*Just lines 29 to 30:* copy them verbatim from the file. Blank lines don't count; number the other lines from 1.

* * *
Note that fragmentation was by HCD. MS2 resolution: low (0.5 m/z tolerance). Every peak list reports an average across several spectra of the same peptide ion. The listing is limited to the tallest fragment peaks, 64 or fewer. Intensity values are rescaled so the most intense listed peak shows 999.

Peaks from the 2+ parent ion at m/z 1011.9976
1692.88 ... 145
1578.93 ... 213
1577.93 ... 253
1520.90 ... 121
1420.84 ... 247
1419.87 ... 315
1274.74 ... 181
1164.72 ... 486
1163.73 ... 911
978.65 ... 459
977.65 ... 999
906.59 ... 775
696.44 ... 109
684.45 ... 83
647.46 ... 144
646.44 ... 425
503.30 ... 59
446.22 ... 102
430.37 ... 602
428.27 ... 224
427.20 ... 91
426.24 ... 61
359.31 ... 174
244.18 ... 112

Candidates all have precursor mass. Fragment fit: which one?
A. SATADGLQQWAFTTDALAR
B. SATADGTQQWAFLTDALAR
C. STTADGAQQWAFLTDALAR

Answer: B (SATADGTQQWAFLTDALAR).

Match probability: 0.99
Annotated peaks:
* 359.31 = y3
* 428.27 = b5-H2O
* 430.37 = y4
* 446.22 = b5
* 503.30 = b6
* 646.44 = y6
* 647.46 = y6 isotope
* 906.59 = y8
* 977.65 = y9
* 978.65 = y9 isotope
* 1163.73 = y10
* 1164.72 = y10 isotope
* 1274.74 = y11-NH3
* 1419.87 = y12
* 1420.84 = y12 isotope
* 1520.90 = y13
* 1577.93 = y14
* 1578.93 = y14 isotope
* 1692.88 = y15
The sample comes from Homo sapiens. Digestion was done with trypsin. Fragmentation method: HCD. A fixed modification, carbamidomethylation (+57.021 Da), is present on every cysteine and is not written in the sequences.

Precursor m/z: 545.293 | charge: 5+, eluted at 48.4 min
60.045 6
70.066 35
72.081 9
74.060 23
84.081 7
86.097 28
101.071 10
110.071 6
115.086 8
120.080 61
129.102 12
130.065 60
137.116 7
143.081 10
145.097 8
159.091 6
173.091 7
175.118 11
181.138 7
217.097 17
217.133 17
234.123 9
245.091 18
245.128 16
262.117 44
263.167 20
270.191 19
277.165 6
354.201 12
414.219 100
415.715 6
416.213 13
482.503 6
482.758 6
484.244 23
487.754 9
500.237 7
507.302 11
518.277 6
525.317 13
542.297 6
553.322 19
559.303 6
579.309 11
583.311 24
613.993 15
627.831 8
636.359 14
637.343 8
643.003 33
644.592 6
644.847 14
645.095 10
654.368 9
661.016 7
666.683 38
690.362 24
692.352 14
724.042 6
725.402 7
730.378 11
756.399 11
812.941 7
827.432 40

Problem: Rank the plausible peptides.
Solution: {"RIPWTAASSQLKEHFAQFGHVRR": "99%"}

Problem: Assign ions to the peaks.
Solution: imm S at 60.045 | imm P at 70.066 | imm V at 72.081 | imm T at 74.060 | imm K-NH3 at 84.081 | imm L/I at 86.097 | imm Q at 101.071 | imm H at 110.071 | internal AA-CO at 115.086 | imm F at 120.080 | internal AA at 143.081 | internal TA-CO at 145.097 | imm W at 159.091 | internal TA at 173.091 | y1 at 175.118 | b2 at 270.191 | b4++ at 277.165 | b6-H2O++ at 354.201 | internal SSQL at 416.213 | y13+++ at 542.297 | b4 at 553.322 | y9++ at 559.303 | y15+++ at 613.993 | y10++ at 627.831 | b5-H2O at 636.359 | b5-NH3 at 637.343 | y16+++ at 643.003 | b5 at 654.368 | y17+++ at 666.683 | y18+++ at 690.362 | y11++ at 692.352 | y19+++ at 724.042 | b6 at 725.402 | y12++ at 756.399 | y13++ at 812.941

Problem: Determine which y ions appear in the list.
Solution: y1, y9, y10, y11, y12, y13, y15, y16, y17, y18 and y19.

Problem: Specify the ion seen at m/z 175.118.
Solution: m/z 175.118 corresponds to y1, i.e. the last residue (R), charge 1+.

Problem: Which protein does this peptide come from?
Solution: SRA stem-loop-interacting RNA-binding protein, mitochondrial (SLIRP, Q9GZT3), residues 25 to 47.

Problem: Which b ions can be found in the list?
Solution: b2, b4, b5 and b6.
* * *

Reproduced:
B. SATADGTQQWAFLTDALAR
C. STTADGAQQWAFLTDALAR